Unable to conceive of an alternative that might be any less insane, I continued climbing, feeling more like a monkey the higher I went.
My hands grew cold. The unlined gloves in one of the parka pockets would provide a small measure of warmth, but they would also interfere with my sense of touch and the flexibility of my grip. I preferred to bring my hands to my mouth and warm them with my breath.
Worse than chilled hands, my left leg began to ache, throbbing like the root of an abscessed tooth. In warmer weather, I'm never aware that surgical steel accessorizes my leg bones, but sometimes in the winter, I am able to discern the location and precise shape of every plate and screw.
When I figured I was two thirds of the way up the slope and had not seen a flashlight or any other indication of a man on his way down, I paused. Certain that my footing was secure, I rose to full height, the better to survey the crest of the slope, which still lay over a hundred yards above me.
Even if the Hummer were parked along the shoulder, I didn't expect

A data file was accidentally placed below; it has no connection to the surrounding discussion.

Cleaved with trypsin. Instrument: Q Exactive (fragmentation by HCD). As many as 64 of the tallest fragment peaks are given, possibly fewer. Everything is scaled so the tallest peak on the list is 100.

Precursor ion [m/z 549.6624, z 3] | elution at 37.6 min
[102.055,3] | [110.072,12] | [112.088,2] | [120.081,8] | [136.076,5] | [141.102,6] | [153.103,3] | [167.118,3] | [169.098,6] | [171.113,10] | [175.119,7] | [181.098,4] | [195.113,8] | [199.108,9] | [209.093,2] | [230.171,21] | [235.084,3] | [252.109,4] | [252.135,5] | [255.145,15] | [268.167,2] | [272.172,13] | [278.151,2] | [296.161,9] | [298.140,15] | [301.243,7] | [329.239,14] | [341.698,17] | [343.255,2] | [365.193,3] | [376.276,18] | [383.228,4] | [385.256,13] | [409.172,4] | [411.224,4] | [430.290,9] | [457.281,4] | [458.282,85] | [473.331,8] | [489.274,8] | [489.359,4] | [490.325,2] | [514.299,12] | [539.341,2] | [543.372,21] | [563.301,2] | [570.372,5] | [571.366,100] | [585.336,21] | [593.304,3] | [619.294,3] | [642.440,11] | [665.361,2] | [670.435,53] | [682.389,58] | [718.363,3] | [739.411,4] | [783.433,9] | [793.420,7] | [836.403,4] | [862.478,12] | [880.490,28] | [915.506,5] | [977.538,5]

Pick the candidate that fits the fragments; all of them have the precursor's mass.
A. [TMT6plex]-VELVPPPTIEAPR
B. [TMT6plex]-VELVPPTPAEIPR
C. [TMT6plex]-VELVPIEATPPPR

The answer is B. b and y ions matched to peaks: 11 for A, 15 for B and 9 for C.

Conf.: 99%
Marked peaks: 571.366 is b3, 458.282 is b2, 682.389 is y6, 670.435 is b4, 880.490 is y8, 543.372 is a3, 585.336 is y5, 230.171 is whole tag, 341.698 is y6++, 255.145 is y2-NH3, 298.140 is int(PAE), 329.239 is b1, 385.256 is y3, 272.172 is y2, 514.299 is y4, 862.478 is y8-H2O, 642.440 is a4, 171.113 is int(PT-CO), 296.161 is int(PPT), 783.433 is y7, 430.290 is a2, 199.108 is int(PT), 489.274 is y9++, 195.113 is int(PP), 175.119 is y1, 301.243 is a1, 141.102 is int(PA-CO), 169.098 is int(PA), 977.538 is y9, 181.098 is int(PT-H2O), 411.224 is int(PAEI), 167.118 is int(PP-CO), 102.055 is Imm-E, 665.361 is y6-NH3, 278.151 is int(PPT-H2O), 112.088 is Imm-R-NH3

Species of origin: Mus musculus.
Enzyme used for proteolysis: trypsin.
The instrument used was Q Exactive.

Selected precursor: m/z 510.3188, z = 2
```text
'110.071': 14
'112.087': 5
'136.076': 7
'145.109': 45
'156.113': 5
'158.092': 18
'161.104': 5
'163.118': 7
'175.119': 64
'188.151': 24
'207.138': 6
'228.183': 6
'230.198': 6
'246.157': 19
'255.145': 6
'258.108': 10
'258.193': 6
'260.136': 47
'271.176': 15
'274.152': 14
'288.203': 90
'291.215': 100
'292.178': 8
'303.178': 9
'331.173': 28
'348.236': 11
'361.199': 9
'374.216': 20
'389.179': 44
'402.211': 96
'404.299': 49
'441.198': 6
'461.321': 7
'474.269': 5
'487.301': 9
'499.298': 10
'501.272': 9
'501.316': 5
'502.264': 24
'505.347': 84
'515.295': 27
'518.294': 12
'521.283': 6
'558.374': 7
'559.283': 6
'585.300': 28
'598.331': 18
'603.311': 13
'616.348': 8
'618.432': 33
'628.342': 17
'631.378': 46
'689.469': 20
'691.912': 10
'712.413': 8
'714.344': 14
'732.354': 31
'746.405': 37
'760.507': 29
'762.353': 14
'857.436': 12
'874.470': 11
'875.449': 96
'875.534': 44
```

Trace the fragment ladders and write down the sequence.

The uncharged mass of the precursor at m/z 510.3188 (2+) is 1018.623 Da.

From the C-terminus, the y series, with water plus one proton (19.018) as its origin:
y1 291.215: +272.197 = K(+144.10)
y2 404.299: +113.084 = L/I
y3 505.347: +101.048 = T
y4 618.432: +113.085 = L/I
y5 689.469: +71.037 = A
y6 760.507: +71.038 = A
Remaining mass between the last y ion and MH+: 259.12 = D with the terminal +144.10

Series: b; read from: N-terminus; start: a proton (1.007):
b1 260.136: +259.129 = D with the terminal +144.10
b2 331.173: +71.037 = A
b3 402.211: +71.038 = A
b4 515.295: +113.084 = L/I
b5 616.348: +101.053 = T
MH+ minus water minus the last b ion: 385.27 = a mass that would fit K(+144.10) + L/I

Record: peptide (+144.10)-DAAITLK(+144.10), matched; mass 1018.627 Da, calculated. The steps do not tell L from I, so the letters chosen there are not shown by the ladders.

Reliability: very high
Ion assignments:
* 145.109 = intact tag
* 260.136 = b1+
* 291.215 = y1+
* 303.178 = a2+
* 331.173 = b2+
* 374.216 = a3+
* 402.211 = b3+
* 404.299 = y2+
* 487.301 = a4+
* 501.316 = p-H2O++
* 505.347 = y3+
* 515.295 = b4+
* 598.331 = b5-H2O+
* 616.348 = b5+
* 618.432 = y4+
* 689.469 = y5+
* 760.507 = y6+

to see it at this severe an angle. I thought I might detect the aurora of its headlights or parking lights, but the crest was defined only by the faint gray ambient glow of the open snow-filled sky over the highway.
I didn't believe that the attacker would have left the scene. After being so determined to stop us, he would never have driven casually away. And if his intention had been to kill us, he wouldn't trust in that steep but negotiable hill to have done the job.
Patience is required of a good pastry chef, but occasionally mine was short even in the kitchen. Standing there, waiting for our assailant to reveal himself, I grew as irritated as I sometimes did when making creme anglaise from egg yolks, sugar, and milk, which requires steady stirring with a wire whip and low heat so that the yolks won't scramble.
My yolks were starting to scramble, in a manner of speaking, when a rushing sound came from overhead. This was not merely a quickening of the wind but something formidable plummeting from the high canopy of branches.